Obama’s Catholic compromise will satisfy only the gullible and those in on the scam. But that Obama even made it is a win for the clergy. The clergy can still rally one another, and their flocks, against an obvious threat to religious freedom. Now they must guard against letting a politician fool them.
What the Catholic compromise does
The Catholic compromise was a hasty answer from the man now holding office as President, to hundreds of angry voters of all faiths. Earlier this week, Health and Human Services Secretary Kathleen Sebelius said that the new health care reform law would force any Catholic hospital, school, college, or university to give its women employees contraceptives if they asked, free of charge. Contraceptives include “birth control pills,” condoms, and anything else that stops a woman from falling pregnant. But it also includes drugs that stop a human egg, once fertile, from implanting in the womb. In other words, some of these drugs cause abortion, and the woman taking them doesn’t even know it.
The Roman Catholic Church has long held that contraception is a sin. Everyone knows this. When Sebelius said the above, Archbishop (and Cardinal-designate) Timothy Dolan wrote an open letter of protest and asked every bishop to have every priest read this out loud to their congregants. (He also tried to have Catholic chaplains in the Army read this letter, but the Army stopped that. It was the first time that the Army had ever interfered with what a chaplain said during a divine service.)
Archbishop Dolan was not the only one. Patrick J. Buchanan spoke of a “war against religious freedom.” Then several Democratic Representatives and Senators raised their own voices. That convinced Obama that people of faith would not roll over. So today he told the country that women employees of Catholic hospitals, universities, and other charities would still get their contraceptives, but the insurers, and not the charities themselves, would pay for it.
This so-called “accommodation” changes nothing of moral substance and fails to remove the assault on religious liberty and the rights of conscience which gave rise to the controversy. It is certainly no compromise. The reason for the original bipartisan uproar was the administration’s insistence that religious employers, be they institutions or individuals, provide insurance that covered services they regard as gravely immoral and unjust. Under the new rule, the government still coerces religious institutions and individuals to purchase insurance policies that include the very same services.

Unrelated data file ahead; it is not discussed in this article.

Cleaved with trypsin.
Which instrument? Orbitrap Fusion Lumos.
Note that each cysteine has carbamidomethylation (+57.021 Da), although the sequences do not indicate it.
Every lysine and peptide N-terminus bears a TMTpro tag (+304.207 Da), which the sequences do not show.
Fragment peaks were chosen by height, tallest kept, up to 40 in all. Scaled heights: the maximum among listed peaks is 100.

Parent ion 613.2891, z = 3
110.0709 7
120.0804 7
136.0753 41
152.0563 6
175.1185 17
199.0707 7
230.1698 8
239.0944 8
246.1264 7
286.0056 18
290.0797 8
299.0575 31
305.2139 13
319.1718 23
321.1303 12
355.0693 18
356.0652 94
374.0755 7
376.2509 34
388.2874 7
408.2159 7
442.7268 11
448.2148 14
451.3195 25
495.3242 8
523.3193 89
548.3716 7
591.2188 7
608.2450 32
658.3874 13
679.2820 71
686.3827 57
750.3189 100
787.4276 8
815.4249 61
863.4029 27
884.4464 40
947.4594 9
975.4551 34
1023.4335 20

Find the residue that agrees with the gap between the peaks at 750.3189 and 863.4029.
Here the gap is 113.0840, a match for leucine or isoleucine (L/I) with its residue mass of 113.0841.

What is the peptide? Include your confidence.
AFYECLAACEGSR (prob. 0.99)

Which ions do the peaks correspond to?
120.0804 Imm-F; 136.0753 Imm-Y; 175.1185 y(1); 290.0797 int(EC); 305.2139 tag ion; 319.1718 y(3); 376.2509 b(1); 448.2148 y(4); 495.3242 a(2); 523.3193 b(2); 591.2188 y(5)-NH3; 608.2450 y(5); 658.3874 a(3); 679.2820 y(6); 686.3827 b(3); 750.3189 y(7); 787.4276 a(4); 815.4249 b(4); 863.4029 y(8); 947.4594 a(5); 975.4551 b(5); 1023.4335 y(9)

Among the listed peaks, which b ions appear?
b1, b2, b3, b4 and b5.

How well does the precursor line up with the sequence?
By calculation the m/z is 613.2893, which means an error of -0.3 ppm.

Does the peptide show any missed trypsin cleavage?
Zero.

“An accounting trick!” cried Michael Brendan Dougherty at Business Insider. Representative Christopher H. Smith (R-NJ-4) agreed. So do other analysts. The problem: if insurers have to pay for these goods and services, they will charge higher premiums. So the charities will have to pay for it anyway, and will not see a line item for it on their bill.
Why Obama had to act
Obama’s Catholic compromise thus satisfied no one who stopped to look at it. But because Obama offered it at all, the clergy are not totally weak. If Obama had nothing to fear from Catholic and other clergy, he would have said nothing today. In fact he might have said something far more dire.
He might, for instance, have said something along the lines of what Representative Nancy Pelosi (D-San Francisco) said: that religious freedom is an “excuse” to “take something away” from women. Or perhaps something like what Senator Barbara Boxer (D-CA) said:
Now, sadly, there is an aggressive and misleading campaign to deny this benefit to women. It is being waged in the name of religious liberty.
Note: this same Barbara Boxer once said that a newborn child is not a person until the mother brings it home.
Obama would like to do more than that. He would like to amend the Constitution and edit out many of our liberties. The right to keep and bear arms is one. Religious liberty is another. But Obama cannot be so brazen. Hence the Catholic compromise.
The Catholic compromise should fool no one, and likely will fool no one. But it shows that the clergy can still act for good in this country. They should act even more forcefully in this election. This contraceptive controversy should put all clergymen on their guard.ARVE Error: need id and provider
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Terry A. Hurlbut has been a student of politics, philosophy, and science for more than 35 years. He is a graduate of Yale College and has served as a physician-level laboratory administrator in a 250-bed community hospital. He also is a serious student of the Bible, is conversant in its two primary original languages, and has followed the creation-science movement closely since 1993.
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